Trends in Same-Day Discharge for Elective PCI

Quick Takes

  • This registry study reports a large increase in same-day discharge after PCI over the last decade and no differences in 30-day mortality following same-day or next-day discharge and no association between same-day discharge and trends in 30-day mortality.
  • However, at the hospital level, many centers infrequently provide same-day discharge following elective PCI.
  • These data suggest that low use of same-day discharge at some hospitals may reflect an opportunity to reduce costs of care without compromising patient outcomes.

Study Questions:

What are the trends and hospital variation in same-day discharge following elective percutaneous coronary intervention (PCI), and the association between trends in same-day discharge and patient outcomes?

Methods:

The investigators assessed overall and hospital-level trends in same-day discharge in a sequential cross-sectional analysis of 819,091 patients undergoing elective PCI at 1,716 hospitals in the National Cardiovascular Data Registry CathPCI Registry from July 1, 2009, to December 31, 2017. Among the 212,369 patients who linked to Centers for Medicare and Medicaid Services data, the association between same-day discharge and 30-day mortality and rehospitalization was evaluated. The authors used logistic regression to assess the association between same-day discharge and 30-day mortality with generalized estimating equations to account for within-hospital clustering.

Results:

A total of 114,461 patients (14.0%) were discharged the same day as PCI. The proportion of patients with same-day discharge increased from 4.5% in the third quarter of 2009 to 28.6% in the fourth quarter of 2017. From 2009–2017, the rate of same-day discharge increased from 4.3%–19.5% for femoral-access PCI and from 9.9%–39.7% for radial-access PCI. Hospital-level variation in the use of same-day discharge persisted throughout (median odds ratio adjusted for year and radial access, 4.15). Risk-adjusted 30-day mortality did not change over time, while risk-adjusted rehospitalization decreased over time and more quickly for same-day discharge (p for interaction < 0.001).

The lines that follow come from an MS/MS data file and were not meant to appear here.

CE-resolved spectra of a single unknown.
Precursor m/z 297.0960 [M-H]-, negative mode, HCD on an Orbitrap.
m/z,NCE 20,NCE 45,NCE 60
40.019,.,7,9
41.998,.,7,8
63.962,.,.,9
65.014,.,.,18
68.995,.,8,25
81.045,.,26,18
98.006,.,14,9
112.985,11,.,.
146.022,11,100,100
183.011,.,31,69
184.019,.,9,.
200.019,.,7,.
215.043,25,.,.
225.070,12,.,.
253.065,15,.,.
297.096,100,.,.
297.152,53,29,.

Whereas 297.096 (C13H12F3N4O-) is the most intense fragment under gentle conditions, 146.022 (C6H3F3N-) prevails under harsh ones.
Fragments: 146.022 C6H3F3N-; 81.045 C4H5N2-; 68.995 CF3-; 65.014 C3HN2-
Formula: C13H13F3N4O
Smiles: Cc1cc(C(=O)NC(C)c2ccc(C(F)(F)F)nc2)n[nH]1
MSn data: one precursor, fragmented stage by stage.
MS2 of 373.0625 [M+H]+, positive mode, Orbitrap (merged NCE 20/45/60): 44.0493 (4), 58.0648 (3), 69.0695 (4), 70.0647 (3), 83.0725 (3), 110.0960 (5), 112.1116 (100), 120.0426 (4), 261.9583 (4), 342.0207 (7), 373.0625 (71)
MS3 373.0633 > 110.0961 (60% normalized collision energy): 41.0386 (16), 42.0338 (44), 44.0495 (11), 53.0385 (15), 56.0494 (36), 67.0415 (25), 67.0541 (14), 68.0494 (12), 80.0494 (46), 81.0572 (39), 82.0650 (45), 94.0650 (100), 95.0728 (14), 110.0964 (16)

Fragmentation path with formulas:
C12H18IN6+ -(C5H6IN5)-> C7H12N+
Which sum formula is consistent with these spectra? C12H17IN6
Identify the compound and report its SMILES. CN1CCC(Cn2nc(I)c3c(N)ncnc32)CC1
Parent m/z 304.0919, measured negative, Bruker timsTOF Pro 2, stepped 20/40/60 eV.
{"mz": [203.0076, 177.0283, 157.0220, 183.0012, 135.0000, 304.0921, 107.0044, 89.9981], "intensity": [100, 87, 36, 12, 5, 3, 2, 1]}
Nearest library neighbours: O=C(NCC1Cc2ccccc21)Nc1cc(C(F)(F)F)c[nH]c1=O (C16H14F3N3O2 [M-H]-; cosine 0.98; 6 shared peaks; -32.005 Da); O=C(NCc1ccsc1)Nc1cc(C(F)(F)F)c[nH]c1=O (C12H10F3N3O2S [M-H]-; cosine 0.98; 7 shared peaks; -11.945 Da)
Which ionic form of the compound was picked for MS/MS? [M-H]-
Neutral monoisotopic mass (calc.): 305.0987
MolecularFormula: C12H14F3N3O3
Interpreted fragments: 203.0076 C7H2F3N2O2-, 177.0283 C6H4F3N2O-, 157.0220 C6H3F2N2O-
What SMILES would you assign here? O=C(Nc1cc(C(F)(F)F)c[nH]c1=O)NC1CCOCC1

Conclusions:

The authors concluded that a large increase in the use of same-day discharge following elective PCI over the past decade was not associated with worse 30-day mortality or rehospitalization.

Perspective:

This registry study reports a large increase in same-day discharge after PCI over the last decade and no differences in 30-day mortality following same-day or next-day discharge and no association between same-day discharge and trends in 30-day mortality. However, at the hospital level, many centers infrequently provide same-day discharge following elective PCI. These data suggest that low use of same-day discharge at some hospitals may reflect an opportunity to reduce costs of care without compromising patient outcomes.

Clinical Topics: Cardiovascular Care Team, Invasive Cardiovascular Angiography and Intervention, Prevention

Keywords: CathPCI Registry, Elective Surgical Procedures, Hospitalization, Length of Stay, Patient Discharge, Percutaneous Coronary Intervention, Primary Prevention, Risk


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